Good morning to you all on what I hope is a pleasantly autumnal morning (apart, of course, from those of our friends living in the southern hemisphere where we trust it is a gorgeously delightful spring-like day). Certainly here autumn is creeping in as the days get shorter and the nights longer, although it has been and is still pleasantly mild. We’ve had a somewhat mixed week, both in terms of the weather we’ve been enduring and the activities we’ve been subjected to.
Our major distraction this week has been the condition of our Molly. As I wrote last time, she spent two nights at the veterinary hotel in Banbury being fed intravenous antibiotics to deal with the infection she acquired through our neglect of what we thought was a small, insignificant haematoma. She came home last Thursday but then had to be taken in again on Wednesday morning to have the large mass on her undercarriage removed under general anaesthetic. We were able to collect her on Wednesday late afternoon (so no overnight stay on this occasion) but she was in a pretty sad state.
And so too would you or I be having had a major abdominal operation under general anaesthetic and been released from hospital the same afternoon! Not to mention that Molly is well into her 90s!
And, something which Penny and I both found intriguing – they never seem to prescribe any pain killers for our canine friends; they just have to tough it out. She was in a sad way and spent most of Thursday night pacing about, unable to settle down, presumably because it was impossible to get comfortable.
Of course, by the following day she was pretty much back on her feet and by Friday you would be forgiven for thinking that the episode was but a figment of your imagination. She bounced around, demanded her morning walk followed by frequent requests for snacks as well as the “bark, bark, let me out, bark, bark let me in” game we play most days. My goodness, what a rapid recovery.
Apart from all that excitement, my week has been relatively uneventful; Penelope’s has been crammed full. Just consider her diary entries for last Friday:
6.30 am – swim a mile at the pool in Banbury
8.00 to 9.00 am – get her mother up, washed & fed
9.20 am – take her mother to a doctor’s appointment
10.30 am – attend yoga class in Banbury
13.30 pm – donate a pint of blood at the local collection event
15.20 pm – take her mother to the dentist to have a broken denture seen to
16.20 pm – take Molly to the vet for a post-operative check-up
As Steph once said, she has been so busy she hasn’t even had time to wipe her bottom.
And what was I doing while she was running around like a blue-arsed fly? I was gingerly trying to get through the day having tweaked my back in the morning.
Now there’s a comparison to make one think: Molly has full-blown major surgery under general anaesthetic and by the following morning is bouncing around as if it was a minor inconvenience. In contrast, I tweak my back getting up off the toilet and am essentially useless for the next three days! (And, let’s have no comments about being useless all the time, thank you very much, even if it is true).
The other morning, in a moment of idleness, Penelope noticed a couple of flies copulating at the edge of one of the kitchen windows. After watching for a while, she decided to dispatch them and proceeded to attempt to do so. Unfortunately, this was not a clean kill and they fell, stunned and surprised no doubt at having their amorous activities interrupted so suddenly but still alive, into an empty vase on the window sill in the bottom of which was a largish spider. Not surprisingly, the spider was delighted at this manna from heaven and proceeded to capture one of the flies while the other, clearly stunned, frantically tried to climb the edge of the vase to escape. Naturally, feeling sorry for the poor fly which she had previously attempted to dispatch, she helped it out of the vase and released it. It’s probably the same fly I whacked later that day.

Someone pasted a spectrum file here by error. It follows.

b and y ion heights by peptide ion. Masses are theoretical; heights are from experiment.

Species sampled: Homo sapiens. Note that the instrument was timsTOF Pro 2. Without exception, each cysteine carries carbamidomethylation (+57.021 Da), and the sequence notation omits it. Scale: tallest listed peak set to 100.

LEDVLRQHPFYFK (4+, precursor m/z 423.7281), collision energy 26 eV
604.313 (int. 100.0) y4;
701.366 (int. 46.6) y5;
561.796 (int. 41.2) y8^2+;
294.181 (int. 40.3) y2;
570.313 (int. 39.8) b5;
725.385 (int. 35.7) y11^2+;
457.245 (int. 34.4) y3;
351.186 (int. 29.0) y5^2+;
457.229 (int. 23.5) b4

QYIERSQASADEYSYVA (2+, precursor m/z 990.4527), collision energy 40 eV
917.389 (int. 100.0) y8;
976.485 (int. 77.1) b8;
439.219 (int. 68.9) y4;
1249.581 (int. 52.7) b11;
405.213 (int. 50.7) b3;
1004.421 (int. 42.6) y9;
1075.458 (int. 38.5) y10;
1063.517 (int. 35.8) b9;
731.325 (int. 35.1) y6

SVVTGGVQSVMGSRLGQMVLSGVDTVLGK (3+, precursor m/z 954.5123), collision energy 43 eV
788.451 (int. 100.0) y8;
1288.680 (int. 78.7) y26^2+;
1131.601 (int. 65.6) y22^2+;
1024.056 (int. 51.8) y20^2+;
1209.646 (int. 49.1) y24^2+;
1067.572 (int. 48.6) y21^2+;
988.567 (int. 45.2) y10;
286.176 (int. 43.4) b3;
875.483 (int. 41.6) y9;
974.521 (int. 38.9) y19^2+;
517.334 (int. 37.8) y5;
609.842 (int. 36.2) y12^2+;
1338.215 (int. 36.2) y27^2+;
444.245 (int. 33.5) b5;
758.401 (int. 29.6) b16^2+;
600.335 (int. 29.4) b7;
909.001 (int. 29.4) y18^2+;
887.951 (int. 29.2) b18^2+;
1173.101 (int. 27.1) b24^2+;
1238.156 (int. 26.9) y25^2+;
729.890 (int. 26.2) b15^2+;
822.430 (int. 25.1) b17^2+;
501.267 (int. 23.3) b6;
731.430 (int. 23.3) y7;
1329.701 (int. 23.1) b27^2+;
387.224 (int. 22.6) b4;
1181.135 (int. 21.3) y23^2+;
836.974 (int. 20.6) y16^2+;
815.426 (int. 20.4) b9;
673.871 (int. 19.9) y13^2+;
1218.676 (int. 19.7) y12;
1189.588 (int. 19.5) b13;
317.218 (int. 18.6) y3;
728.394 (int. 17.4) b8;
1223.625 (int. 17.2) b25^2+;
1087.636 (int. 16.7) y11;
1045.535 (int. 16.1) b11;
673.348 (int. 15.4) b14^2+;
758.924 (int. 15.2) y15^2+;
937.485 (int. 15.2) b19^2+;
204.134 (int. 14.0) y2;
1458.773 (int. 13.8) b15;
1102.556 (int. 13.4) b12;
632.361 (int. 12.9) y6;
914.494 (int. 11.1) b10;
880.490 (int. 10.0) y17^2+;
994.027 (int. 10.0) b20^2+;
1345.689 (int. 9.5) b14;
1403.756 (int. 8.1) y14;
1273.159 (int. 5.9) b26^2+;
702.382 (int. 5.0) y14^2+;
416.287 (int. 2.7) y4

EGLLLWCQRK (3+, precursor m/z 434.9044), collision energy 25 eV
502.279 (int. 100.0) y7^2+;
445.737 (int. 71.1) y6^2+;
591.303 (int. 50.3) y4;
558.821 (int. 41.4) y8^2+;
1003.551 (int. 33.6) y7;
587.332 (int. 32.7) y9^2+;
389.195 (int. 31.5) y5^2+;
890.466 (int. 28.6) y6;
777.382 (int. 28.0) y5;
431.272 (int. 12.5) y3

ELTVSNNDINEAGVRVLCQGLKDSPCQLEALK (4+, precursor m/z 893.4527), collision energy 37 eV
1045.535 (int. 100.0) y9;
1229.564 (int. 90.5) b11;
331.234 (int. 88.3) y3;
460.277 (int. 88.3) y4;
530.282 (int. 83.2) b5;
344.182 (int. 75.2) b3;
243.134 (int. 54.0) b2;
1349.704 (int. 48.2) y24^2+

A couple of articles to share this week. The Guardian had a photo gallery of the “ten best bridges in the world” all of which are pretty impressive. I suppose my “favourite” would be the Ponte della Maddalena near Bagni di Lucca.
The bridge is also called Ponte del Diavolo (Devil’s Bridge) because, according to local legend, the Devil offered to build the bridge in return for possession of the first soul to cross it; the canny villagers agreed and, when it was finished, sent a dog across. (I have to confess, I thought the legend referred to a pig being sent across the bridge first but all the references refer, instead, to a dog so I must be wrong – again).
I also ran across an article on the secret mathematical “jokes” inserted in The Simpsons from time to time. I had no idea but those of you who are much more familiar with the show were probably well aware, have spotted the references and solved most of the puzzles.
Without doubt, the most mathematically sophisticated television show in the history of primetime broadcasting is The Simpsons. This is not a figment of my deranged mind, which admittedly is obsessed with both The Simpsons and mathematics, but rather it is a concrete claim backed up in a series of remarkable episodes.
Finally, I ran across the following from Shoe the other day. Sounds like good advice to me.
And finally, finally, Happy Birthday to sister Susie yesterday – if only I could look half as good as she does at her advanced age!
Love to you all,